The Senate is girding for a wonkish throwdown on Wednesday that could determine whether major pieces of President Joe Biden’s $1.9 trillion relief package are left on the cutting-room floor.
In a courtroom-like setting with high-stakes legislative consequences, staffers for both parties will argue over whether critical pieces of Biden’s coronavirus relief plan run afoul of arcane budget rules. The referee in this dispute: the Senate parliamentarian, or the upper chamber’s official adviser on procedural matters, who could opine as soon as Wednesday or Thursday on what’s in and what’s out.
Hiking the minimum wage to $15 an hour is on the docket, in addition to pension issues and subsidies meant to help laid-off workers remain on their health insurance plans. Democrats are hopeful for favorable rulings — and some progressives are determined to retool their proposals if they fall short, eager to get the biggest possible bill under budget rules that allow it to evade a Senate filibuster. But time to sort through potential pitfalls is running short, with House Democrats aiming to pass the package by the end of the week and congressional leaders hoping to send it to Biden’s desk before unemployment benefits expire in mid-March.
The minimum wage will likely stir up the most drama behind closed doors on Wednesday, with Republicans arguing that such a sweeping policy change doesn’t pass muster with the budget restrictions guiding passage of Biden’s pandemic plan. But Democrats are confident that they have a strong case, fueled by recent analysis from the Congressional Budget Office.
“We’ve got tens of millions of workers working for starvation wages,” Senate Budget Chairman Bernie Sanders (I-Vt.) told reporters on Tuesday.
“It is an absolute national disgrace,” he said. “$15 an hour is not a radical idea. A number of states have moved in that direction. Over 60 percent of the American people think that’s where we should go and that’s what I want to do.“
The back-and-forth with the parliamentarian, slated for 10 a.m., is part of the reconciliation process, which Democrats are using to pass Biden’s massive bill with a 51-vote Senate majority in the evenly divided Senate, avoiding the need for negotiations with the GOP.
In order to survive under the budget rules, each piece of the Covid aid bill must clear what’s known as the Byrd Rule by producing a significant effect on federal spending, revenues and the debt within a decade, in addition to meeting a litany of other requirements.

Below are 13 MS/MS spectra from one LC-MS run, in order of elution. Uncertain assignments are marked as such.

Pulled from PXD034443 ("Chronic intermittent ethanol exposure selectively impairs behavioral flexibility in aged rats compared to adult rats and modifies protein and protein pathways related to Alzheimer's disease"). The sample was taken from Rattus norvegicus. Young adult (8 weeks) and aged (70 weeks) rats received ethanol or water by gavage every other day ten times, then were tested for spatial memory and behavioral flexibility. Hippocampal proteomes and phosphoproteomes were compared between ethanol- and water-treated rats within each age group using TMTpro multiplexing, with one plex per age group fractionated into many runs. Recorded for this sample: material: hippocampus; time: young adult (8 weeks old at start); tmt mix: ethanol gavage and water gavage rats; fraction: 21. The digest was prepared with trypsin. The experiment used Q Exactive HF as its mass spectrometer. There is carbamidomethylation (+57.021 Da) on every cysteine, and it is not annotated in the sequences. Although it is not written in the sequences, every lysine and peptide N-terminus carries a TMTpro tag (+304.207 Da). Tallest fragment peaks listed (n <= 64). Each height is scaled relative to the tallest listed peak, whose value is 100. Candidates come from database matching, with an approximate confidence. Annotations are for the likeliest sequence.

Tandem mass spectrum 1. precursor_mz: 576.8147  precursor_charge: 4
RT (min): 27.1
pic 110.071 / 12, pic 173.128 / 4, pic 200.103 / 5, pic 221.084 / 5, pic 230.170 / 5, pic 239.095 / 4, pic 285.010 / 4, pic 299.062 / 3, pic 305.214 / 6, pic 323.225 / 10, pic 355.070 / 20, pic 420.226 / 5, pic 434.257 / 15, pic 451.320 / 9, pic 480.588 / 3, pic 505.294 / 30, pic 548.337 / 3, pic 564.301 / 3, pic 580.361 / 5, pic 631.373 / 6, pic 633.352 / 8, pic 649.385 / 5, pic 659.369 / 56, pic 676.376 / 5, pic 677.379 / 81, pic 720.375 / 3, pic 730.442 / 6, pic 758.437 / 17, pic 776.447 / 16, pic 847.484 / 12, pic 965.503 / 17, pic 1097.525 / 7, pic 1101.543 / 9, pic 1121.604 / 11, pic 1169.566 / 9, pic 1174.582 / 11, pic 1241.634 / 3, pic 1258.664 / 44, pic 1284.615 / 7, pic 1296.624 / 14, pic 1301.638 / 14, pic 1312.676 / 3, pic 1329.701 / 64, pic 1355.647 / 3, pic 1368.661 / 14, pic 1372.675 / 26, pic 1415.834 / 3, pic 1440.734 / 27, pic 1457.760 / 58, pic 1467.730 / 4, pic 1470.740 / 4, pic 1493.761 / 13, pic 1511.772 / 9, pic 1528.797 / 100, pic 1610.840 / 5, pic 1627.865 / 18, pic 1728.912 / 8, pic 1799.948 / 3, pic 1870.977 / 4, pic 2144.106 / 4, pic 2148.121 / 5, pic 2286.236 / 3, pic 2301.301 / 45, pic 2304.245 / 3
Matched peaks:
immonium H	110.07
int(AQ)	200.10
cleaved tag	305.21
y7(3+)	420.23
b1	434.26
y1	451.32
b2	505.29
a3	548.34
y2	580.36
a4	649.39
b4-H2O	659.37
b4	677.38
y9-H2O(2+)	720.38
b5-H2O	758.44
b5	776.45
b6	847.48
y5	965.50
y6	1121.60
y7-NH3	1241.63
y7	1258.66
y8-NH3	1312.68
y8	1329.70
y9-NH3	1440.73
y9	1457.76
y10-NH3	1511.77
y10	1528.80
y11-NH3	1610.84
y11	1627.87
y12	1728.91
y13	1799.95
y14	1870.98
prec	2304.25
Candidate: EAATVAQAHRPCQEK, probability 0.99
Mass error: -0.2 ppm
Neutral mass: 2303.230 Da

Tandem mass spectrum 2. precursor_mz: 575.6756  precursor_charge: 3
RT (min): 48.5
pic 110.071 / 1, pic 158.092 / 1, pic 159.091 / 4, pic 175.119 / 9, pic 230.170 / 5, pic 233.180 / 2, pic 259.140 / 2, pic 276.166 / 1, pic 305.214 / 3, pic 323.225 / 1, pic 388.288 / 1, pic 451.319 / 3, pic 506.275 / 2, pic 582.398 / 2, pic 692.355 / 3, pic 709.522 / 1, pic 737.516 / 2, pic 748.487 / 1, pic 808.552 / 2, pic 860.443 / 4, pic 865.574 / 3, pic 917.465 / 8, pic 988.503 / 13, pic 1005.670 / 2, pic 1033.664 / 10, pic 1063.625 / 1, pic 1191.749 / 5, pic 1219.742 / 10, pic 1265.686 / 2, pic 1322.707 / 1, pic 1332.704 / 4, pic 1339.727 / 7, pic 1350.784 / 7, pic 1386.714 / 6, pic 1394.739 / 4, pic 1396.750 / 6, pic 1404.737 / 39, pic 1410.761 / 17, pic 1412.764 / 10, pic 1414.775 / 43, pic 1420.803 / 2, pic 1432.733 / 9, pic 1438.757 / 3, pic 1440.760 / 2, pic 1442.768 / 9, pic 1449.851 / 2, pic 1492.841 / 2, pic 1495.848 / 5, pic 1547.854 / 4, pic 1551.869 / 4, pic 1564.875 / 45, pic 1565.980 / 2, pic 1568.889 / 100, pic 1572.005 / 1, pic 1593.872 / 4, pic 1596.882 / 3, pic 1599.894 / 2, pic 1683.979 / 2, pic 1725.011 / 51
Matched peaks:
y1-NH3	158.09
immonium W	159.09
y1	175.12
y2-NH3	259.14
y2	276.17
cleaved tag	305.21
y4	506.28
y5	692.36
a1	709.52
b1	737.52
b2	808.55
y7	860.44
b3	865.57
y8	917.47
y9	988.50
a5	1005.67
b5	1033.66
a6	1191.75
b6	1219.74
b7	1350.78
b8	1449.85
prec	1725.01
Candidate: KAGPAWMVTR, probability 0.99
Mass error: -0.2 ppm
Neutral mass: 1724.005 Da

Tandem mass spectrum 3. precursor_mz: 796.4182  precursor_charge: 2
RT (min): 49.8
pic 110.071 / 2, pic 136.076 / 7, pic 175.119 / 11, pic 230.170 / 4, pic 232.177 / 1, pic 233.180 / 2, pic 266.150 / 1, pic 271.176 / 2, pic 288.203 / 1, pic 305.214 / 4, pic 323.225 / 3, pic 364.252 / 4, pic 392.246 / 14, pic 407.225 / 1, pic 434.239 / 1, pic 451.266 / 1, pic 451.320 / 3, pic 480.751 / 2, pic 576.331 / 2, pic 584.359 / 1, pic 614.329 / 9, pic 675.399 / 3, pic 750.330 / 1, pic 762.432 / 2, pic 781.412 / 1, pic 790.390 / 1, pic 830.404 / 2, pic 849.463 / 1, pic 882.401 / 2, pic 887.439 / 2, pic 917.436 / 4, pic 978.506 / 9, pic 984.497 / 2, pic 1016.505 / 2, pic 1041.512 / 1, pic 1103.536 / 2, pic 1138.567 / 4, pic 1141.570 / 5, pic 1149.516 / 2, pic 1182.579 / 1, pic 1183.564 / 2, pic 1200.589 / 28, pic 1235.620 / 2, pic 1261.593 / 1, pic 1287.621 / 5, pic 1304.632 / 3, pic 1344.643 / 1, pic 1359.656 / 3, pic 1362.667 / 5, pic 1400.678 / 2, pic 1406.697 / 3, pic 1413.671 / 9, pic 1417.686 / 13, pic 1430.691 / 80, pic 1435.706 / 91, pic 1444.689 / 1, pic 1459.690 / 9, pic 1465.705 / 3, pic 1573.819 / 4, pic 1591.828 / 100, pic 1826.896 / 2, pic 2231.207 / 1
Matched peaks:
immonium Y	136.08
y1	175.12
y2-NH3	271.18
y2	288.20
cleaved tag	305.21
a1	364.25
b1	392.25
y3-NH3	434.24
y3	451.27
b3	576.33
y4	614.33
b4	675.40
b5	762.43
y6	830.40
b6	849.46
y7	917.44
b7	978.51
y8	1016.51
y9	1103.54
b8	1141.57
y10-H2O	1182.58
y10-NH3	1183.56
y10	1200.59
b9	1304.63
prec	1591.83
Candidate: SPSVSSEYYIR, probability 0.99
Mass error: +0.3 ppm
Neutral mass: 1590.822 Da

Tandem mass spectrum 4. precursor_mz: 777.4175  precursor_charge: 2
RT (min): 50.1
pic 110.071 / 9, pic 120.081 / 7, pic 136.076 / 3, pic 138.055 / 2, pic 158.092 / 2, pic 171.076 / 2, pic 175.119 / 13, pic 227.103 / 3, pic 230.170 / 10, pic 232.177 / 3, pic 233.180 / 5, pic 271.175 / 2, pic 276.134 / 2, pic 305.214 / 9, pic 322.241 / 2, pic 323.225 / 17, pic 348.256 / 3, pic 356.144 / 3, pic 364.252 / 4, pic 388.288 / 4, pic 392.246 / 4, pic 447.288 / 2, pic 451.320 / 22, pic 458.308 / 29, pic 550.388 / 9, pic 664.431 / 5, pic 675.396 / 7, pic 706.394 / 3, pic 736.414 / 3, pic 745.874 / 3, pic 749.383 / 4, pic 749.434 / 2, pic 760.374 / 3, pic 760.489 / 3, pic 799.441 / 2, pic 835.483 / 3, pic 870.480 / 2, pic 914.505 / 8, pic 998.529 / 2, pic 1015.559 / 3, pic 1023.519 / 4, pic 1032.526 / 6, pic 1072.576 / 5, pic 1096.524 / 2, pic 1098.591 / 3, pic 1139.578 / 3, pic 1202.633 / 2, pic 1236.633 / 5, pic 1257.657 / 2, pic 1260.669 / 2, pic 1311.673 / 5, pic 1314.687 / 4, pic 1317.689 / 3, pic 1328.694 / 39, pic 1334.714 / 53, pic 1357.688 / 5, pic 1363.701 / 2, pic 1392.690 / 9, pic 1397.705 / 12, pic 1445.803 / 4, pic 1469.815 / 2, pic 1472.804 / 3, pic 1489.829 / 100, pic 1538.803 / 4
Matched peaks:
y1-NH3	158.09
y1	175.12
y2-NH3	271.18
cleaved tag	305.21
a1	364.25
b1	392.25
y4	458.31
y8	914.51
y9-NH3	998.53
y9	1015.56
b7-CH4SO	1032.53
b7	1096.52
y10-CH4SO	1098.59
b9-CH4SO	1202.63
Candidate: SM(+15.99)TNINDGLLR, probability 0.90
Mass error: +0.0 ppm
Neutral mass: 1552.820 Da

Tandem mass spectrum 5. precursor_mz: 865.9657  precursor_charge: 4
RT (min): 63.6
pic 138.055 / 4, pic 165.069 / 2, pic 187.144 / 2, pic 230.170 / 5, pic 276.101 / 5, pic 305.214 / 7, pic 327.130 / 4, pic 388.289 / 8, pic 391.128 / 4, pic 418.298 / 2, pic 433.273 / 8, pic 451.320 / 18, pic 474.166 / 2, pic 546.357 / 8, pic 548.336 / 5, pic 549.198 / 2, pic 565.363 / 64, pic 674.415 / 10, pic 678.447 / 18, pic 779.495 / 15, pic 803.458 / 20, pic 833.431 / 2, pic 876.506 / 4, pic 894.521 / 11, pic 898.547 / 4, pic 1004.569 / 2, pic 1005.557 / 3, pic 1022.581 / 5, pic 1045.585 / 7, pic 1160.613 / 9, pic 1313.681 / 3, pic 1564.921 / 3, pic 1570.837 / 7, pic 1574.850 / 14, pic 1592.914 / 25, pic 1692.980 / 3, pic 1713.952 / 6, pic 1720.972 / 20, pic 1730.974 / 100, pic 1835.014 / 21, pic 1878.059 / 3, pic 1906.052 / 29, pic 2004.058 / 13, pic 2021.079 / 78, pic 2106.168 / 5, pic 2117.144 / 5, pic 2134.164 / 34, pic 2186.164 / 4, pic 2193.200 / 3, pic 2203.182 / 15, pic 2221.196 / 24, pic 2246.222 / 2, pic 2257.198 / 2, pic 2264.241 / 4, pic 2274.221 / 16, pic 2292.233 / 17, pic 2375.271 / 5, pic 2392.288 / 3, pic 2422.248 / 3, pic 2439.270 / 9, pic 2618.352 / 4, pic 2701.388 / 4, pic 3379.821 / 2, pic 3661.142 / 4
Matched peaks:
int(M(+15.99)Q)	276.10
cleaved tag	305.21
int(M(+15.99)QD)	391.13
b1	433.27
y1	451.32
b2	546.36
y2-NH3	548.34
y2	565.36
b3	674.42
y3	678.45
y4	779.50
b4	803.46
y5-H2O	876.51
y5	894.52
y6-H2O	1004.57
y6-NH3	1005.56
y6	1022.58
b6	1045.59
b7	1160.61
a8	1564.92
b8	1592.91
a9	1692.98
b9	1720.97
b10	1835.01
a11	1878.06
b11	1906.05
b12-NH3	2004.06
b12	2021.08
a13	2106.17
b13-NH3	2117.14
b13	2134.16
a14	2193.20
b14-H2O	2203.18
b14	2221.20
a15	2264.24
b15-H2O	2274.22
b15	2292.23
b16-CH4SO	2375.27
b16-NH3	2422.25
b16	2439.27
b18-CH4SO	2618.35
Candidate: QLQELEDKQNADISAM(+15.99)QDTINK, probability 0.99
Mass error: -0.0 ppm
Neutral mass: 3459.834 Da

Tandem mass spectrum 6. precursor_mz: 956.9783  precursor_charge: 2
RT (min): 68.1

All eyes are on Elizabeth MacDonough, the first woman to hold the Senate’s non-partisan parliamentarian position. MacDonough was first appointed to the role in 2012 by then-Majority Leader Harry Reid (D-Nev.).
MacDonough will dissect the budget impact of each piece of Biden’s bill, in addition to considering a number of other esoteric related issues. That includes rules limiting the cost of any provision outside of a 10-year window, and much murkier, subjective restrictions that prevent policies from essentially outgrowing their budget effects.
Democrats could ultimately overrule the parliamentarian on any issue, but that’s unlikely to happen given that Biden is leaning heavily against the idea, POLITICO reported earlier this month.
While waiting on the parliamentarian’s opinion, Democrats have been mulling a number of options to ensure that the minimum wage ultimately survives the rigmarole, such as capping the increase at less than $15 an hour and including a package of small business tax cuts to bolster its budget imprint.
Lowering the overall wage increase could satisfy centrists like Sen. Joe Manchin (D-W.Va.), who opposes the $15 figure and has instead pushed for an $11 hike.
Coming in below both of those proposals is a new GOP plan from Sens. Mitt Romney (R-Utah) and Tom Cotton (R-Ark.) that would raise the hourly wage to $10 by 2025, while barring undocumented immigrants from getting the boost.
“We’re trying to reach the broadest coalition of senators of both parties as possible,” Cotton said on Tuesday. “In many states, it’s still at $7.25. $10 seems like a reasonable wage in many states with lower labor costs.”
Health insurance subsidies for laid-off workers face one of the tougher, more subjective Byrd tests — whether the effects on the federal budget are “merely incidental” to the policy being made.
“I think they’ll be in the final package,” Finance Committee Chair Ron Wyden (D-Ore.) said of the health subsidies on Monday. “This will help people who are getting hammered by health care costs.”
Some outside experts also agree with Wyden.
“Federal assistance to help people buy insurance is money,” said Stan Dorn, the director of the National Center for Coverage Innovation at Families USA. “It’s not ‘incidental’ — it’s the core of the proposal.”
Alice Miranda Ollstein and Marianne LeVine contributed to this report.